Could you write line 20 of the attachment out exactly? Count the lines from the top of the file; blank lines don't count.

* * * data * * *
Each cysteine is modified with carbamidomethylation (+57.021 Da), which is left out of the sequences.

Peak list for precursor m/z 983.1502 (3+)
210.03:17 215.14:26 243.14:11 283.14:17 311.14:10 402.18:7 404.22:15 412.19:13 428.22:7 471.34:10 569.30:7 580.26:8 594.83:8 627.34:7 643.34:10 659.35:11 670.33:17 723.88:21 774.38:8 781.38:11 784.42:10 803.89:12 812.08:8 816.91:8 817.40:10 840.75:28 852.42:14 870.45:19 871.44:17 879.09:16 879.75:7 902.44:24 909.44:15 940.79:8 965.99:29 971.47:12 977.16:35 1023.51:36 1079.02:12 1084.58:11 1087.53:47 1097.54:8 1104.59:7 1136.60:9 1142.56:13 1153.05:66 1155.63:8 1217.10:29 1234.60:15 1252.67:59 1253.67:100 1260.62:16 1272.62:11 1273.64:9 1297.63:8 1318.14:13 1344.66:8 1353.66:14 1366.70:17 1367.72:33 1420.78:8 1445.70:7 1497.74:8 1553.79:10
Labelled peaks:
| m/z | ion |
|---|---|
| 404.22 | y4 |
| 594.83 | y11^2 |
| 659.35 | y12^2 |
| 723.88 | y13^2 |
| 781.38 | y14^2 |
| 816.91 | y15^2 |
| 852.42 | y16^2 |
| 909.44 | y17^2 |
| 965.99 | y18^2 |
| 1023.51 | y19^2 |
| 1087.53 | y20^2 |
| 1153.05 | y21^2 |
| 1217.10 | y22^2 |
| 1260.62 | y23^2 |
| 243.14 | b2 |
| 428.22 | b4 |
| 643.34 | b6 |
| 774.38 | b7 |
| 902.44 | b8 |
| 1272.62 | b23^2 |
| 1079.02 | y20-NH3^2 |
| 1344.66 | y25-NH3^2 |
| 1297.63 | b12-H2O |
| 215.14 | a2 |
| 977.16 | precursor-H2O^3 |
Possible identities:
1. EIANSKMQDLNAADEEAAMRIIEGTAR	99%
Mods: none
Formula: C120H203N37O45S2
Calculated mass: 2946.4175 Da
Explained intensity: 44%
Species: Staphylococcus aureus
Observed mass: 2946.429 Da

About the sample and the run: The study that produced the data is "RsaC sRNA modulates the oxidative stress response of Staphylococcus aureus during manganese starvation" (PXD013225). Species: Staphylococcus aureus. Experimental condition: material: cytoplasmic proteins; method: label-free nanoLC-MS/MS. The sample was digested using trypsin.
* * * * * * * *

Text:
| 1260.62 | y23^2 |